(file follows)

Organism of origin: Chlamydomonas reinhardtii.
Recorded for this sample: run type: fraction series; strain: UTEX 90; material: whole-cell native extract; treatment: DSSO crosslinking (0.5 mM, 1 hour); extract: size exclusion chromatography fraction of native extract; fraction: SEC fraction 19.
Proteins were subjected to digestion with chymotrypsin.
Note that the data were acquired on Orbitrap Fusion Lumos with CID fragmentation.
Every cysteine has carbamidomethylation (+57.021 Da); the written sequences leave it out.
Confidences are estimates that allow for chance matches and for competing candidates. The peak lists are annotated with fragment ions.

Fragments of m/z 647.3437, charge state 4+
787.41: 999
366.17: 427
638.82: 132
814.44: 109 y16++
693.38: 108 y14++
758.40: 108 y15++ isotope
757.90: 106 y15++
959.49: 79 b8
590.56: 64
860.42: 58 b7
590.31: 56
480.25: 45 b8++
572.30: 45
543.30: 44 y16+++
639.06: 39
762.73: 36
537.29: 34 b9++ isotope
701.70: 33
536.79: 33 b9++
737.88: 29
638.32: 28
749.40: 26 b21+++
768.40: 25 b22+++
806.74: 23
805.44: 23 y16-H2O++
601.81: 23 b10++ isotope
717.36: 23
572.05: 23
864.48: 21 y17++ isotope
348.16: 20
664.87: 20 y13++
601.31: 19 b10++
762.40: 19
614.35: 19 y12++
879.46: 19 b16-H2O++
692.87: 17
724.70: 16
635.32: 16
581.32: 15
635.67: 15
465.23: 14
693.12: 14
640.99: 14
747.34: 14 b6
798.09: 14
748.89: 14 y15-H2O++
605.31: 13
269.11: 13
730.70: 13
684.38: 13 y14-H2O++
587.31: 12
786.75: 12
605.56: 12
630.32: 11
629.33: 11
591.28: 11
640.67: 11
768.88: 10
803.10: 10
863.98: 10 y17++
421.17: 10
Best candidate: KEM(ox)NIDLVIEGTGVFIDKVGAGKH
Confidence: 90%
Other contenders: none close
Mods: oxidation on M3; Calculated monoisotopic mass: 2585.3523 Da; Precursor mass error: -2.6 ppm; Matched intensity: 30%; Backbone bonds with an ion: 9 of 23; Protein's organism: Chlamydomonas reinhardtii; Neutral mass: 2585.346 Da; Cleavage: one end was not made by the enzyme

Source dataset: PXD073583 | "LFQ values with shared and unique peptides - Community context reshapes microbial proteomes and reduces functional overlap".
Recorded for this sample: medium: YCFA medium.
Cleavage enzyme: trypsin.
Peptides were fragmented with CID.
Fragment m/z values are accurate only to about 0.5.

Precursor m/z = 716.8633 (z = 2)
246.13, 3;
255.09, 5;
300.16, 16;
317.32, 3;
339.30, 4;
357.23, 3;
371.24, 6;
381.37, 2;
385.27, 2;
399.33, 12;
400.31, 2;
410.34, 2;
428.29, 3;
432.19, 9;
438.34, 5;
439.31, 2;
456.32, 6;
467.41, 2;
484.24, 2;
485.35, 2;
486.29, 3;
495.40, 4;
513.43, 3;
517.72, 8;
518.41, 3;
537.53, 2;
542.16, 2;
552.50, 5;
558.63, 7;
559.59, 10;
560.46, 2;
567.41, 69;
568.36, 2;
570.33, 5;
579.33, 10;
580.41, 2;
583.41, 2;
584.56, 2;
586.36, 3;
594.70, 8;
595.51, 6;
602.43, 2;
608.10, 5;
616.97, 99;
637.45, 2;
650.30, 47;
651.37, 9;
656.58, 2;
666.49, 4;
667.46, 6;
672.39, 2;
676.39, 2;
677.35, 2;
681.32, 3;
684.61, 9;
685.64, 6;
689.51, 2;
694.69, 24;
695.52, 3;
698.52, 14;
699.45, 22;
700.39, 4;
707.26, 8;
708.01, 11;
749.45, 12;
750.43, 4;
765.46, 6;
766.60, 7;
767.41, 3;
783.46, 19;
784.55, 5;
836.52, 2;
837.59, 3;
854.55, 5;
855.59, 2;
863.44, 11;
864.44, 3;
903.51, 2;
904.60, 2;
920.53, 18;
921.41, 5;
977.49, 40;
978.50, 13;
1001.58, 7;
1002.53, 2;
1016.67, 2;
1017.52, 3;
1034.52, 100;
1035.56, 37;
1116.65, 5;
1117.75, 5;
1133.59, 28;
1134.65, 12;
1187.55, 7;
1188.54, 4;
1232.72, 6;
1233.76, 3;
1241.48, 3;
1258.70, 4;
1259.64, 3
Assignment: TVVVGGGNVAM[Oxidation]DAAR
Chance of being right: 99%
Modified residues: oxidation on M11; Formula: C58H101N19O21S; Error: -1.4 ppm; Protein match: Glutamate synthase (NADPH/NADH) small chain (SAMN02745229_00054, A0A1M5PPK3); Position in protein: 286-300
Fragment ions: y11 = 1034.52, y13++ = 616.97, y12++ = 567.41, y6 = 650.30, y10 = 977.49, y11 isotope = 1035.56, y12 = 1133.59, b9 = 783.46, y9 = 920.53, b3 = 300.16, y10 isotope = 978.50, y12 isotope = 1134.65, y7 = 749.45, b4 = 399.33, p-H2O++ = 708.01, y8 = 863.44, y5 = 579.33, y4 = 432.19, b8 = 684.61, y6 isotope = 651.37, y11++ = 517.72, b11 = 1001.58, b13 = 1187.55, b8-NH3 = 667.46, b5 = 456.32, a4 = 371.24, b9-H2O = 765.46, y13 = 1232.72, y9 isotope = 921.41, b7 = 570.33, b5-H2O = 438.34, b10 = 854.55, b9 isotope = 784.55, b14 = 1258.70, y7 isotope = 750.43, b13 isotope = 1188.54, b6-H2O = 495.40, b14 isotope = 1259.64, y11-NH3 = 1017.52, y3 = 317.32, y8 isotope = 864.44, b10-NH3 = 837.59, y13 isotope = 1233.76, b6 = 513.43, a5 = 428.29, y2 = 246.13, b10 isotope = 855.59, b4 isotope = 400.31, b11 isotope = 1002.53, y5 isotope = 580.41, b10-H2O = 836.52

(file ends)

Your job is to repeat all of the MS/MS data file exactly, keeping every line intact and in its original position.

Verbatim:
Organism of origin: Chlamydomonas reinhardtii.
Recorded for this sample: run type: fraction series; strain: UTEX 90; material: whole-cell native extract; treatment: DSSO crosslinking (0.5 mM, 1 hour); extract: size exclusion chromatography fraction of native extract; fraction: SEC fraction 19.
Proteins were subjected to digestion with chymotrypsin.
Note that the data were acquired on Orbitrap Fusion Lumos with CID fragmentation.
Every cysteine has carbamidomethylation (+57.021 Da); the written sequences leave it out.
Confidences are estimates that allow for chance matches and for competing candidates. The peak lists are annotated with fragment ions.

Fragments of m/z 647.3437, charge state 4+
787.41: 999
366.17: 427
638.82: 132
814.44: 109 y16++
693.38: 108 y14++
758.40: 108 y15++ isotope
757.90: 106 y15++
959.49: 79 b8
590.56: 64
860.42: 58 b7
590.31: 56
480.25: 45 b8++
572.30: 45
543.30: 44 y16+++
639.06: 39
762.73: 36
537.29: 34 b9++ isotope
701.70: 33
536.79: 33 b9++
737.88: 29
638.32: 28
749.40: 26 b21+++
768.40: 25 b22+++
806.74: 23
805.44: 23 y16-H2O++
601.81: 23 b10++ isotope
717.36: 23
572.05: 23
864.48: 21 y17++ isotope
348.16: 20
664.87: 20 y13++
601.31: 19 b10++
762.40: 19
614.35: 19 y12++
879.46: 19 b16-H2O++
692.87: 17
724.70: 16
635.32: 16
581.32: 15
635.67: 15
465.23: 14
693.12: 14
640.99: 14
747.34: 14 b6
798.09: 14
748.89: 14 y15-H2O++
605.31: 13
269.11: 13
730.70: 13
684.38: 13 y14-H2O++
587.31: 12
786.75: 12
605.56: 12
630.32: 11
629.33: 11
591.28: 11
640.67: 11
768.88: 10
803.10: 10
863.98: 10 y17++
421.17: 10
Best candidate: KEM(ox)NIDLVIEGTGVFIDKVGAGKH
Confidence: 90%
Other contenders: none close
Mods: oxidation on M3; Calculated monoisotopic mass: 2585.3523 Da; Precursor mass error: -2.6 ppm; Matched intensity: 30%; Backbone bonds with an ion: 9 of 23; Protein's organism: Chlamydomonas reinhardtii; Neutral mass: 2585.346 Da; Cleavage: one end was not made by the enzyme

Source dataset: PXD073583 | "LFQ values with shared and unique peptides - Community context reshapes microbial proteomes and reduces functional overlap".
Recorded for this sample: medium: YCFA medium.
Cleavage enzyme: trypsin.
Peptides were fragmented with CID.
Fragment m/z values are accurate only to about 0.5.

Precursor m/z = 716.8633 (z = 2)
246.13, 3;
255.09, 5;
300.16, 16;
317.32, 3;
339.30, 4;
357.23, 3;
371.24, 6;
381.37, 2;
385.27, 2;
399.33, 12;
400.31, 2;
410.34, 2;
428.29, 3;
432.19, 9;
438.34, 5;
439.31, 2;
456.32, 6;
467.41, 2;
484.24, 2;
485.35, 2;
486.29, 3;
495.40, 4;
513.43, 3;
517.72, 8;
518.41, 3;
537.53, 2;
542.16, 2;
552.50, 5;
558.63, 7;
559.59, 10;
560.46, 2;
567.41, 69;
568.36, 2;
570.33, 5;
579.33, 10;
580.41, 2;
583.41, 2;
584.56, 2;
586.36, 3;
594.70, 8;
595.51, 6;
602.43, 2;
608.10, 5;
616.97, 99;
637.45, 2;
650.30, 47;
651.37, 9;
656.58, 2;
666.49, 4;
667.46, 6;
672.39, 2;
676.39, 2;
677.35, 2;
681.32, 3;
684.61, 9;
685.64, 6;
689.51, 2;
694.69, 24;
695.52, 3;
698.52, 14;
699.45, 22;
700.39, 4;
707.26, 8;
708.01, 11;
749.45, 12;
750.43, 4;
765.46, 6;
766.60, 7;
767.41, 3;
783.46, 19;
784.55, 5;
836.52, 2;
837.59, 3;
854.55, 5;
855.59, 2;
863.44, 11;
864.44, 3;
903.51, 2;
904.60, 2;
920.53, 18;
921.41, 5;
977.49, 40;
978.50, 13;
1001.58, 7;
1002.53, 2;
1016.67, 2;
1017.52, 3;
1034.52, 100;
1035.56, 37;
1116.65, 5;
1117.75, 5;
1133.59, 28;
1134.65, 12;
1187.55, 7;
1188.54, 4;
1232.72, 6;
1233.76, 3;
1241.48, 3;
1258.70, 4;
1259.64, 3
Assignment: TVVVGGGNVAM[Oxidation]DAAR
Chance of being right: 99%
Modified residues: oxidation on M11; Formula: C58H101N19O21S; Error: -1.4 ppm; Protein match: Glutamate synthase (NADPH/NADH) small chain (SAMN02745229_00054, A0A1M5PPK3); Position in protein: 286-300
Fragment ions: y11 = 1034.52, y13++ = 616.97, y12++ = 567.41, y6 = 650.30, y10 = 977.49, y11 isotope = 1035.56, y12 = 1133.59, b9 = 783.46, y9 = 920.53, b3 = 300.16, y10 isotope = 978.50, y12 isotope = 1134.65, y7 = 749.45, b4 = 399.33, p-H2O++ = 708.01, y8 = 863.44, y5 = 579.33, y4 = 432.19, b8 = 684.61, y6 isotope = 651.37, y11++ = 517.72, b11 = 1001.58, b13 = 1187.55, b8-NH3 = 667.46, b5 = 456.32, a4 = 371.24, b9-H2O = 765.46, y13 = 1232.72, y9 isotope = 921.41, b7 = 570.33, b5-H2O = 438.34, b10 = 854.55, b9 isotope = 784.55, b14 = 1258.70, y7 isotope = 750.43, b13 isotope = 1188.54, b6-H2O = 495.40, b14 isotope = 1259.64, y11-NH3 = 1017.52, y3 = 317.32, y8 isotope = 864.44, b10-NH3 = 837.59, y13 isotope = 1233.76, b6 = 513.43, a5 = 428.29, y2 = 246.13, b10 isotope = 855.59, b4 isotope = 400.31, b11 isotope = 1002.53, y5 isotope = 580.41, b10-H2O = 836.52